Re: [MOL] Chris [02258] Medicine On Line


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Re: [MOL] Chris



I have to add my two cents here...
I worked for the bank for 20 yrs. and one of the things that were constantly 
stressed to us was that 90% of our deposits (ie: wealth) was held by 2% of 
our clients. This "entitled" them to the lower interest rates on loans and 
"bonus" rates on investments.
Unfortunately, we live in a society where money is power and power is 
everything. At one time a person's character was what you looked for and 
respected but now it doesn't seem to matter so long as you have money. I 
think we need to re-think our priorities as responsible governments and 
remember that it's purpose is to serve the people. Not just the rich and 
powerful but also the poor and hungry. We've narrowed the word "people" down 
to where it excludes a large portion of society and this isn't how it was 
meant to be. But the people already in power aren't going to change this and 
the people without power can't. It's up to that group in the middle whose 
power lies in their great numbers. In our numbers! The problem is there is 
no one to give them a voice!
I believe that people like all of us here have the ability to influence 
decisions that are detremental to the people. We have to assume 
responsibilty and instead of just complaining become involved. Work WITH our 
governments to make things better for those whose lives are endangered 
because they lack money, or influence, or education. The Bible says; "We are 
our brothers' keeper!" I wonder if God would be pleased with how we are 
keeping our brothers?
I think I'll step down of the pedastal now, okay? LOL
But Whew! Did that ever feel good. Sometimes it's great to vent! Thanks for 
listening.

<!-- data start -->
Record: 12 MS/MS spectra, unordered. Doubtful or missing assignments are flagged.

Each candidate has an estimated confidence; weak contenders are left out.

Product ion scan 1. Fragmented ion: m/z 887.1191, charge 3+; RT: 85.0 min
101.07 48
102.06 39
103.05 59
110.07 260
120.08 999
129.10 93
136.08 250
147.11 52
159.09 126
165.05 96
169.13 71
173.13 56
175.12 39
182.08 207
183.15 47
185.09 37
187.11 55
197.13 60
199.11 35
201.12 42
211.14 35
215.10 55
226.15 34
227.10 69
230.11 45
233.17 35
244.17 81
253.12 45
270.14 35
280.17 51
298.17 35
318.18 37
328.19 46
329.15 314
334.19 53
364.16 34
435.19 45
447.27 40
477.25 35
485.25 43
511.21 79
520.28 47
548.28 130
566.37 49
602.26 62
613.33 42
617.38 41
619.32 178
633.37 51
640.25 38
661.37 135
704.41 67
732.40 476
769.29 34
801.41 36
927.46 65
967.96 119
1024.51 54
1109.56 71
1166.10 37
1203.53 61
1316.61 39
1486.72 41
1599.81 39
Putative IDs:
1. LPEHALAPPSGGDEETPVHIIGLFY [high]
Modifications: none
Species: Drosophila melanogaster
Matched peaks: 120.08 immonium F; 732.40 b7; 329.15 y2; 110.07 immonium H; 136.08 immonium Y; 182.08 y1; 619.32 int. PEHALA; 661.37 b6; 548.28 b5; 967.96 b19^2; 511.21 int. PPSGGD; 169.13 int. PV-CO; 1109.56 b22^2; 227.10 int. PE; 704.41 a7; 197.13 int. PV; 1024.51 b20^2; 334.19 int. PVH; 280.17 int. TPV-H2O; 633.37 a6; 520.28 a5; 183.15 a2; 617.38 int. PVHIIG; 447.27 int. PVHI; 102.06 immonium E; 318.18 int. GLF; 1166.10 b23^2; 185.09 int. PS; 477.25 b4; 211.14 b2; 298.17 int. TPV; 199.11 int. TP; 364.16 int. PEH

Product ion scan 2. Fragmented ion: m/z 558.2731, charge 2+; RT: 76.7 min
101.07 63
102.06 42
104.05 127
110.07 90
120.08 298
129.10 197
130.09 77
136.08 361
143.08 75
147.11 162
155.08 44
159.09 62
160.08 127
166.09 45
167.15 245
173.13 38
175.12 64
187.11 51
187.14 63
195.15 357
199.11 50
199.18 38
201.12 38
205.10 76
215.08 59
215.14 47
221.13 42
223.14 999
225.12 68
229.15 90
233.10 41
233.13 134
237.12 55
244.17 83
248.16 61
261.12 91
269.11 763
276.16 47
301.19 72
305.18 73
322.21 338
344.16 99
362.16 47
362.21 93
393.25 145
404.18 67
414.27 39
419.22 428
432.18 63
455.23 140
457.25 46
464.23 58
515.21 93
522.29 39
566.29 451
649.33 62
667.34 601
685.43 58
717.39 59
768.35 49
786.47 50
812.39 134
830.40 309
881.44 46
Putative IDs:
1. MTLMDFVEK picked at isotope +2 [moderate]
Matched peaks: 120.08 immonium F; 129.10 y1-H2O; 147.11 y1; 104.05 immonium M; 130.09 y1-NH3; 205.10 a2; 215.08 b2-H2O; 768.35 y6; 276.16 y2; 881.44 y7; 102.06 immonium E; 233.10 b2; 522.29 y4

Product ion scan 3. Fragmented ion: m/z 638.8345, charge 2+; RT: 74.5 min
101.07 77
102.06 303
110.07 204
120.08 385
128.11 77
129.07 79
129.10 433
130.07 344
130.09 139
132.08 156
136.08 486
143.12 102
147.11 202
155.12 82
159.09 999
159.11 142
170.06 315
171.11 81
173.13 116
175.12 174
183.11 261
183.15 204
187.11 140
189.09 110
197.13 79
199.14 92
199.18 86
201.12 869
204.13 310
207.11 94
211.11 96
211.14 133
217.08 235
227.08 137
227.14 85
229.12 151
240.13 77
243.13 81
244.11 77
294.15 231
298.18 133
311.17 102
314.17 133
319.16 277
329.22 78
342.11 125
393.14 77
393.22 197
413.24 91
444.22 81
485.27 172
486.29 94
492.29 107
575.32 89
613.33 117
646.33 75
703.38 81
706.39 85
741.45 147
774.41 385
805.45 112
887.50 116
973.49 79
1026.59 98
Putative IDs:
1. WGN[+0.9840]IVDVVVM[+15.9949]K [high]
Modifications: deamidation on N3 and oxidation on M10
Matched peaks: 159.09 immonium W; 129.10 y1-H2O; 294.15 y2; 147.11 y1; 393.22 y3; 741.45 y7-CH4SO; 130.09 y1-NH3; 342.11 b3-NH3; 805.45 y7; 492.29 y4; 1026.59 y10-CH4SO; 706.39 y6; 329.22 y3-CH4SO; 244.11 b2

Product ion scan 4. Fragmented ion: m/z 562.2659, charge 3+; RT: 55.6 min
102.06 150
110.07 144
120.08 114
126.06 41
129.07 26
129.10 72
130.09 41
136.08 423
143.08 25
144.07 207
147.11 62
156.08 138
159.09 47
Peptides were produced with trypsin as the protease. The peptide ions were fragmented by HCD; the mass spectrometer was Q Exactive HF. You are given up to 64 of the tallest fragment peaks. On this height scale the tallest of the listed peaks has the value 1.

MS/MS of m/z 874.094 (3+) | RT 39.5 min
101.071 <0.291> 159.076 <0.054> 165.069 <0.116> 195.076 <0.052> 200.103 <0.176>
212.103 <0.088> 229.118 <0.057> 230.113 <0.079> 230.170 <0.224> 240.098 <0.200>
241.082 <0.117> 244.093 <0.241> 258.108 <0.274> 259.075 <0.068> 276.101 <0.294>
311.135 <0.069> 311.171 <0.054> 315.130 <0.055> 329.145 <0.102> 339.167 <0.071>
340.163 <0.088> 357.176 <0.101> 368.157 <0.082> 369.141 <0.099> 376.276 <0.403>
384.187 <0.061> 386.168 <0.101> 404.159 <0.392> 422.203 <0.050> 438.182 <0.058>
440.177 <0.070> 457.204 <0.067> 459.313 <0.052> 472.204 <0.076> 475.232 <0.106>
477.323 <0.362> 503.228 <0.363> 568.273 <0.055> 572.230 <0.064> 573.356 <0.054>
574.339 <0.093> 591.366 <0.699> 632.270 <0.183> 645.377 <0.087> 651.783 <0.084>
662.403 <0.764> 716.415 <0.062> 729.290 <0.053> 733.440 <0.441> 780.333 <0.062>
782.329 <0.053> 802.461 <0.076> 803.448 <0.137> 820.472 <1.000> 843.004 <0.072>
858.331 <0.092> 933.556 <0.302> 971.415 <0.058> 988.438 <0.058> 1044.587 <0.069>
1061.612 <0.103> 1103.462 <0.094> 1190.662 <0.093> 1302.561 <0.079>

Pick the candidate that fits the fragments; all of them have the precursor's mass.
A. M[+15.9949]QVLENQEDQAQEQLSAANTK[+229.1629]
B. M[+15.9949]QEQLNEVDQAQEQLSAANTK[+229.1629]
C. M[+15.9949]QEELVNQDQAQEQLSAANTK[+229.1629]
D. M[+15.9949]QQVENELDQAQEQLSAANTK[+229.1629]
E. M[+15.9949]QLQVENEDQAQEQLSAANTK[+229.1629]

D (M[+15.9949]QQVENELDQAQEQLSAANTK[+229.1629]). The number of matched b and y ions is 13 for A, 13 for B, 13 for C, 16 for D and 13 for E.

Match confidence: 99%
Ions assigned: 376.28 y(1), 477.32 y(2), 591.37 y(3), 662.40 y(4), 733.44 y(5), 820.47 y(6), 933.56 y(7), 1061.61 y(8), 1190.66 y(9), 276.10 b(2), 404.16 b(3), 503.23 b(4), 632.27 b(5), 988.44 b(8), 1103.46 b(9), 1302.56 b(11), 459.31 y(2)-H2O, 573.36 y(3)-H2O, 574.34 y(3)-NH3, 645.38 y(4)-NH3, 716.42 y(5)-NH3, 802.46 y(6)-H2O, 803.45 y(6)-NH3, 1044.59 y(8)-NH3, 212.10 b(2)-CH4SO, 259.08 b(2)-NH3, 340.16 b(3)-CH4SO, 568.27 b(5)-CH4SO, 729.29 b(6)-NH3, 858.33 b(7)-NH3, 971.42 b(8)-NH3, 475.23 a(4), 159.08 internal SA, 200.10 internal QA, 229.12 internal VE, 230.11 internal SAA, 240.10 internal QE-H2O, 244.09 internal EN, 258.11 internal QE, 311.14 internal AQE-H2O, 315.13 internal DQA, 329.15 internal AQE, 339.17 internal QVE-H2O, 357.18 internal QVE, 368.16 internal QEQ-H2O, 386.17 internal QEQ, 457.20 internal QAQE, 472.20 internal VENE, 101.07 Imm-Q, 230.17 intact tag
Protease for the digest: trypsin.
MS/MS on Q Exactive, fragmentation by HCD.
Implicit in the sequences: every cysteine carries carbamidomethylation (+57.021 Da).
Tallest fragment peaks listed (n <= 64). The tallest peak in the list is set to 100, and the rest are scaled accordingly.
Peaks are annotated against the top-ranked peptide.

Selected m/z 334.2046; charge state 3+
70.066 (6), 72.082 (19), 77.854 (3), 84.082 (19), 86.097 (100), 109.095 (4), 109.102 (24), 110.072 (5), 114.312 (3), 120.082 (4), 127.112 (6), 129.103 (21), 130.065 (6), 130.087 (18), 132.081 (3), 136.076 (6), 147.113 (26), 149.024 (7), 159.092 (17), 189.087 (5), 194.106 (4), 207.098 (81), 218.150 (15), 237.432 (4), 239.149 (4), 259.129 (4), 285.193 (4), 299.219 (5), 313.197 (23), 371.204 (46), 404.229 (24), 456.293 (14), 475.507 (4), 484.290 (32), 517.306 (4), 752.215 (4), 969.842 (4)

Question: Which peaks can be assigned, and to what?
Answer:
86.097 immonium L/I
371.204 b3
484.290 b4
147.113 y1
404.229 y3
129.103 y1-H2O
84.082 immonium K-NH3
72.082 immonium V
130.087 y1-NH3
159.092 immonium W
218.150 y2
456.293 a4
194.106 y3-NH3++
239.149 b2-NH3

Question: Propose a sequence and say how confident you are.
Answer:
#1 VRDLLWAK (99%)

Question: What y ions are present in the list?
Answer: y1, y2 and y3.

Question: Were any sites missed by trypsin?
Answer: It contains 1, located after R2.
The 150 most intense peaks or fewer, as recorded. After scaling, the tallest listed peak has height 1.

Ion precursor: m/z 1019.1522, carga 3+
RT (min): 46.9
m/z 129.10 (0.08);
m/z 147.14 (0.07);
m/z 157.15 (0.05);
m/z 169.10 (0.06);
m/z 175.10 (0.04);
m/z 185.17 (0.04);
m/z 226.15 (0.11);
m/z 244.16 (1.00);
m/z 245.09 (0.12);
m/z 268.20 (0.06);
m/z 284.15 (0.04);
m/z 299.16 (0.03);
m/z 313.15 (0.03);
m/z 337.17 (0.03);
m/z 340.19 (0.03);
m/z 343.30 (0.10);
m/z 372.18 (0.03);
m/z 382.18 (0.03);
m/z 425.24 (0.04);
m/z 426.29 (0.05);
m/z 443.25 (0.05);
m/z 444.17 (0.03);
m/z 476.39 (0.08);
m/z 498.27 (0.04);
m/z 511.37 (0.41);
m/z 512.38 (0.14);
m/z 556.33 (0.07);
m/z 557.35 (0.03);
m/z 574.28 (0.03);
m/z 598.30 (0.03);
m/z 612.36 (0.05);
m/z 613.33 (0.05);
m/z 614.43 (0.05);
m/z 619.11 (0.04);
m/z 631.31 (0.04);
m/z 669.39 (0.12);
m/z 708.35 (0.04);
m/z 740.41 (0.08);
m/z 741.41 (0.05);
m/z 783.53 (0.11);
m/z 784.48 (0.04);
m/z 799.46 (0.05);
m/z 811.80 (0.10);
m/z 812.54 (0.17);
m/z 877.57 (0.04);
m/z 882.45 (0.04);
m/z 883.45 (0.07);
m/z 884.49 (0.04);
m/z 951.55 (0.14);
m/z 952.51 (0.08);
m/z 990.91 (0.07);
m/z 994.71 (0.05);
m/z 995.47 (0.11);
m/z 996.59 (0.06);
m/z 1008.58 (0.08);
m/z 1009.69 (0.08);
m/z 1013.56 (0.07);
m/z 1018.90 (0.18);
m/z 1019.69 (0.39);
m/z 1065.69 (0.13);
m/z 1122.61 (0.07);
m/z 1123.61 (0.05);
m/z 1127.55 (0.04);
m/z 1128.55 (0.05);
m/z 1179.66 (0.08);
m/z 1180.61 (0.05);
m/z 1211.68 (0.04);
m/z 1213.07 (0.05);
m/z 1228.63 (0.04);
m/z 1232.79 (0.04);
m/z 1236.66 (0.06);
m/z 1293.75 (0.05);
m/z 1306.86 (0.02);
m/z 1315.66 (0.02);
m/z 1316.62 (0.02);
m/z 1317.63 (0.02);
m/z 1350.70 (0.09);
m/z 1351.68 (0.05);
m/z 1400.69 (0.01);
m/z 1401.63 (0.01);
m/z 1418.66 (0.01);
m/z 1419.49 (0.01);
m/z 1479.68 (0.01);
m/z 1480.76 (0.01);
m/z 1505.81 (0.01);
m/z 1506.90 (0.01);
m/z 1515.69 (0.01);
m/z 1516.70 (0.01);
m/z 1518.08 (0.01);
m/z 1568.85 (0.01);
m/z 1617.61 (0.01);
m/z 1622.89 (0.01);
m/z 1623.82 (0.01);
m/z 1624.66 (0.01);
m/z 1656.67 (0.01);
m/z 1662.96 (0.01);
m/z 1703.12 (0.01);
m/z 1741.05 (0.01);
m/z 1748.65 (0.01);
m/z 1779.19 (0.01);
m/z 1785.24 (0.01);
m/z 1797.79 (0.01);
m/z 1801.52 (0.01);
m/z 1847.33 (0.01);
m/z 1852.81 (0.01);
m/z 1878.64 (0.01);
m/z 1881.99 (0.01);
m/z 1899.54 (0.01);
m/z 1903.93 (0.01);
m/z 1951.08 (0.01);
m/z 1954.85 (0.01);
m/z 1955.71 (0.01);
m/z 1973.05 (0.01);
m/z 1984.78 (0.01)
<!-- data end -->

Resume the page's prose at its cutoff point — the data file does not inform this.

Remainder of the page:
Your friend,
Bridget

>From: CCR417@aol.com
>Reply-To: mol-cancer@lists.meds.com
>To: mol-cancer@lists.meds.com
>Subject: Re: [MOL] Chris
>Date: Sun, 27 Aug 2000 09:48:02 EDT
>
>In a message dated 08/26/2000 10:14:00 PM Eastern Daylight Time,
>joicy@erols.com writes:
> > What is sad, too, is that the more people have, the more selfish they 
>often
> >  become. That is part of what is happening right now in this 
>country...there
> >  is a growing sense of entitlement, and it is absolutely tragic.
>
>I agree Joicy.  One only has to look at the lives of people who have more
>than they ever could use to see the tragedy it *can* wreak: John DuPont, 
>the
>Barrymore grandchildren, the Menendez' sons, etc. It robs them of goals and
>the desire to learn more about what life really means.  They have to 
>*labor*
>for nothing and the whole world is open to them for the taking.  It's very
>sad esp. when there are sooooo many who have so very little.  I think that
>wealthy people can be a very good example to young people if they can give
>them hope - if they can spur them on to try greater things, to work for
>success, to see the rainbow at the end of the muddy trail.  That's why I've
>always believed that even *severe* financial struggles in youthful times is
>often necessary, but only long enough to grow and appreciate the struggles 
>of
>others. It's detrimental to our country that so many people are hungry, 
>cold,
>homeless, etc. for a great portion of their whole lives, while others have
>never known those things and likely never will.    -chris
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